Properly licensing your database server can be expensive. With SQL Server you have to license the Windows instance and license the SQL Server instance based on the SQL Server Edition and the number of CPU cores. This can be difficult to price correctly, and the results are usually more expensive that you originally estimated.
In this article by Joey D’Antoni, we see where he compares the cost of SQL Server to a similar Oracle solution.
And while talking about vendors who spend your hard earned licensing dollars on racing sailboats and MIG fighter planes, through a recent project, I’ve had the opportunity to make a direct comparison between the licensing cost for SQL Server and Oracle. These numbers are not from quotes (list price), however this is a real customer of mine, and the features they use. This customer was an early adopter of SQL Server 2016, and uses MANY of the features in the product. Most of which are cost options in Oracle.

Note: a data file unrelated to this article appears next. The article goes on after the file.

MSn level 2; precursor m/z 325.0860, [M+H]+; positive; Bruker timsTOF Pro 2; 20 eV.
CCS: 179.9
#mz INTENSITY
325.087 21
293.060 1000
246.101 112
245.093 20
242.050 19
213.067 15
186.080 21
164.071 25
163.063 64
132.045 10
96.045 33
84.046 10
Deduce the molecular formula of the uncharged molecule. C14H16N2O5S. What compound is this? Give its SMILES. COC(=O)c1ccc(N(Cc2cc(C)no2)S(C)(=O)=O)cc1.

|Core Engine (16 cores)||$109,980.00||Database Engine||$380,000.00|
|R Services||Advanced Analytics||$184,000.00|
|Query Store||Tuning Pack||$40,000.00|
|Availability Groups||Active Data Guard||$92,000.00|
When I see those numbers in Microsoft marketing slides, I sometimes wonder if they can be real, but then I put these numbers together myself. Granted you would get some discounts, but the fact that all of these features are built into SQL Server, should convince you of the value SQL Server offers. Pricing discounts are generally similar between vendors, so that is not really a point of argument. If you are doing a really big Oracle deal you may see a larger upfront discount, but you will still be paying your 23% support fees on that very large list price. (Software Assurance from Microsoft will be around 20%, but from a much lower base) Additionally, several of these features ae available in SQL Server Standard Edition. None of these features are in Oracle’s Standard Edition.